Sometimes it was a slow process, but we also were the first party, the women’s coalition to put a forward a private member’s bill, which was to recognize the need for children’s rights to be protected. And eventually that also became law.
And we ourselves, to be honest, Melanne had said that we had never wanted to be a long term established party.
That was not our intention and in fact, after the two years of the peace agreement, we were all hoping to be able to go back to our own lives, to do our day jobs, to do what we found very productive in our lives. But to be part of the implementation, you have to be part of that first assembly. So I ran.
MELANNE VERVEER, HOST: How did all of this change Monica Mcwilliams?
MONICA McWILLIAMS: Well, it’s you do not come through these processes and remain the same person. I hope I’m a lot wiser from having met so many different people who think differently, but also have shown me that there are different ways of looking at a problem and I hope I have more patience than I once did because you need a great deal of it if you’re going to be in these processes, but I also have to say that I’m a better person for having been part of it.
We need more role models. If a young woman doesn’t see a woman in that role, she cannot begin to expect that she can do that job and she can. But once she sees a woman doing it, she realizes I could do that too.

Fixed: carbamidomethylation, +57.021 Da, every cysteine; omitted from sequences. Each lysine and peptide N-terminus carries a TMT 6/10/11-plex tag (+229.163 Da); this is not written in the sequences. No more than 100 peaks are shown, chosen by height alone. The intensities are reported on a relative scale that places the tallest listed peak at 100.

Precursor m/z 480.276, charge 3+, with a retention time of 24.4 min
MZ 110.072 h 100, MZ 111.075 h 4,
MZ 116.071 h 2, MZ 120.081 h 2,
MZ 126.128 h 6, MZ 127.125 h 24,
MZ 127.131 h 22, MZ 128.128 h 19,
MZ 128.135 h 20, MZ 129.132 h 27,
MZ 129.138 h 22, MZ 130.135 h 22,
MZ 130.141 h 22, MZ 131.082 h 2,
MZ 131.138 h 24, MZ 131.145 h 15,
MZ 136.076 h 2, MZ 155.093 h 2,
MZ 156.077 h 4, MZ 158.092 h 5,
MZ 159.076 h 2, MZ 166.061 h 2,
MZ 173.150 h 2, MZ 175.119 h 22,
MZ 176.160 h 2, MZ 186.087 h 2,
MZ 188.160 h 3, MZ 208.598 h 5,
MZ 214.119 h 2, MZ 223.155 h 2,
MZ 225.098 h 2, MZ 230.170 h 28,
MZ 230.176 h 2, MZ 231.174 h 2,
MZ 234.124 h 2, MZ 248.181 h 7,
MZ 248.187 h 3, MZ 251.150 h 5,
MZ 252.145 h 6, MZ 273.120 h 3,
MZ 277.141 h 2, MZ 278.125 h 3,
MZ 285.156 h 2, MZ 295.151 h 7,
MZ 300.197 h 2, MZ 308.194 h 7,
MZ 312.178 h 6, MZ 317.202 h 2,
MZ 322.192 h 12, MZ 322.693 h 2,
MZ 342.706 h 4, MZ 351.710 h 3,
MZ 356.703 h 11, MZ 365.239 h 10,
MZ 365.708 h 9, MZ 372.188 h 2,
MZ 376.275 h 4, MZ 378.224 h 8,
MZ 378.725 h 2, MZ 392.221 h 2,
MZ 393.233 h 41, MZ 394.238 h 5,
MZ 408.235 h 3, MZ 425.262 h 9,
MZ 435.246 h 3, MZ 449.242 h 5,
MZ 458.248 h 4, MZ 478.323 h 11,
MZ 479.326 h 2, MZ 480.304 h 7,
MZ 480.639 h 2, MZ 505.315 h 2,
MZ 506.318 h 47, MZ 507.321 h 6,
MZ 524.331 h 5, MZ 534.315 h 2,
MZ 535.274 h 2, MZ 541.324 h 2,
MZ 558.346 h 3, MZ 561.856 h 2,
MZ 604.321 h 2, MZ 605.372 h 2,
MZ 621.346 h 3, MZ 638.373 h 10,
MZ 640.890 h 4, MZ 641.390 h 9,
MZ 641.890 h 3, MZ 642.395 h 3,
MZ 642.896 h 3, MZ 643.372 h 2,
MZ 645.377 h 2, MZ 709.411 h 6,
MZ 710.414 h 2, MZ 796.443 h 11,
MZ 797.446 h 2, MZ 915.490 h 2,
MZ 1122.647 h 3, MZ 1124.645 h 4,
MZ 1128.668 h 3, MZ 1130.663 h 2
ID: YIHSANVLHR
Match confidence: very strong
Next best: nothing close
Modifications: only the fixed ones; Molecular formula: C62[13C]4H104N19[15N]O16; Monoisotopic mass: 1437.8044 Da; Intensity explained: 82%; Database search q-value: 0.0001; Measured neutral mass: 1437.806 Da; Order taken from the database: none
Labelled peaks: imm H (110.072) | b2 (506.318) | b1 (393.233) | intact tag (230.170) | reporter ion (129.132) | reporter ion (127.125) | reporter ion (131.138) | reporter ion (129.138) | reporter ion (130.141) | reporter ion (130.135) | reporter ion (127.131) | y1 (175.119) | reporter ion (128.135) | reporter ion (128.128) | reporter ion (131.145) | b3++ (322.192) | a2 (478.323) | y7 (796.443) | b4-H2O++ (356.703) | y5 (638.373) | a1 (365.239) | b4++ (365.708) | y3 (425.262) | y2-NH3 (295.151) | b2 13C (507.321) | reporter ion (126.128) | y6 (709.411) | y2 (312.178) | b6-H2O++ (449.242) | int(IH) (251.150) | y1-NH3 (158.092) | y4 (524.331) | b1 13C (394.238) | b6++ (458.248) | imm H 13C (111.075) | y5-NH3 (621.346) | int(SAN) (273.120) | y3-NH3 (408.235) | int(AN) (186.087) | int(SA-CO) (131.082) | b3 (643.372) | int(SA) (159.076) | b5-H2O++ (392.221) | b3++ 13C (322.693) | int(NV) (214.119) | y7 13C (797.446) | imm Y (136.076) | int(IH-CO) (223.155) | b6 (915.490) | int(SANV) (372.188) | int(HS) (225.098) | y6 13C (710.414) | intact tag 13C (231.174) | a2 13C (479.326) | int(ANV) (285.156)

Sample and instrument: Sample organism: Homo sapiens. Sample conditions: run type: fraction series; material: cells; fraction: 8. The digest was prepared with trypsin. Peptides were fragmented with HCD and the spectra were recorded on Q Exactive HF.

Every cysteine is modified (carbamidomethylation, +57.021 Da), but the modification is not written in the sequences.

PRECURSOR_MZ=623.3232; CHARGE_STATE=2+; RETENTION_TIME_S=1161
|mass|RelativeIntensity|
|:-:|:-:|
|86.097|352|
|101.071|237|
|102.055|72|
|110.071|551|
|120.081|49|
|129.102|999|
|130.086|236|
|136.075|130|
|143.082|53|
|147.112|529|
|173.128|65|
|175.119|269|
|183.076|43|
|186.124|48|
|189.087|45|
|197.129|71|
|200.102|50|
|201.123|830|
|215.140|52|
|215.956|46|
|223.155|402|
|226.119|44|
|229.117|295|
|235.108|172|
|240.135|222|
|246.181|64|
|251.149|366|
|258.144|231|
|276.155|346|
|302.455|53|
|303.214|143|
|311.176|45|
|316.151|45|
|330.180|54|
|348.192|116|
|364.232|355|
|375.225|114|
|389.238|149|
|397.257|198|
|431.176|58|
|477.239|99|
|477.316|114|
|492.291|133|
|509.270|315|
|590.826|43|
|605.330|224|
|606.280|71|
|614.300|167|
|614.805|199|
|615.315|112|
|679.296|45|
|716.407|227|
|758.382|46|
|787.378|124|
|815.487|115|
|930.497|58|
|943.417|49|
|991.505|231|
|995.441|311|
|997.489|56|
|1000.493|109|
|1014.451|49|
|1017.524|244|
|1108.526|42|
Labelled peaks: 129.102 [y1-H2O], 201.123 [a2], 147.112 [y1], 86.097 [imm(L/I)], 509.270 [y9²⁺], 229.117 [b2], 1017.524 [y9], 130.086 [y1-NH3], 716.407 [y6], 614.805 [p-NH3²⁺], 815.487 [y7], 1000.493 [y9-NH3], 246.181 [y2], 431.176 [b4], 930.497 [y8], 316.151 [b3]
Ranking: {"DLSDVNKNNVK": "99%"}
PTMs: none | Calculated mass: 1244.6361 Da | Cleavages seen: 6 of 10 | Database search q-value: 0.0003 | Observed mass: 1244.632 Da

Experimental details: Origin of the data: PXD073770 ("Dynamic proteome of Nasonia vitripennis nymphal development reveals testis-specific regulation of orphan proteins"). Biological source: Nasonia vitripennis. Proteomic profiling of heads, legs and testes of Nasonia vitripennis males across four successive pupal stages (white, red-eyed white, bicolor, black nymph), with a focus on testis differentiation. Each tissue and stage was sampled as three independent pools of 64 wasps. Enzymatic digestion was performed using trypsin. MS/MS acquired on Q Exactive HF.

MELANNE VERVEER, HOST: Monica, I’m so glad you mentioned those two words, role model, because that’s indeed what you have been and continue to be.
I can’t imagine a more appropriate way to mark the 20th anniversary of the Good Friday accords. So thank you Monica McWilliams, for all that you’ve done and continue to do.
MONICA McWILLIAMS: Thank you Melanne for inviting me to be part of this podcast.
MELANNE VERVEER, HOST: Monica McWilliams continues to work for reconciliation in Northern Ireland and to advocate for women’s participation in peace talks, worldwide. In this interview you heard clips from Fork Films’ documentary “Wave Goodbye to Dinosaurs” which tells the story in detail of the Women’s Coalition. You can see the documentary as part of the PBS series, Women, War, and Peace Part II, airing on March 25th and 26th at 9pm, 8pm central. This series gives a fresh take on international events shaped by women. For more information visit pbs.org/WomenWarandPeace, where episodes will stream after broadcasts.
This is the final episode in our first season. Thank you so much for listening.
If you liked what you heard please share it far and wide. And for more of all of our esteemed guests, check out giwps.georgetown.edu/SeekingPeace. And don’t forget to join us for our second season.
MELANNE VERVEER, HOST: Seeking Peace is a production of Georgetown University’s Institute of Women, Peace and Security and Hard Listening Media.
This episode was made in conjunction with UN Women. Our associate producer is Ali Post. The show is edited by Ibby Caputo and sound designed by Sara Curtis, with help from Steve Bone.
Our production manager is Sarah Rutherford. And our executive producer is Kate Osborn. Original music is composed by Alison Leyton Brown.
This show was made possible by the Compton Foundation.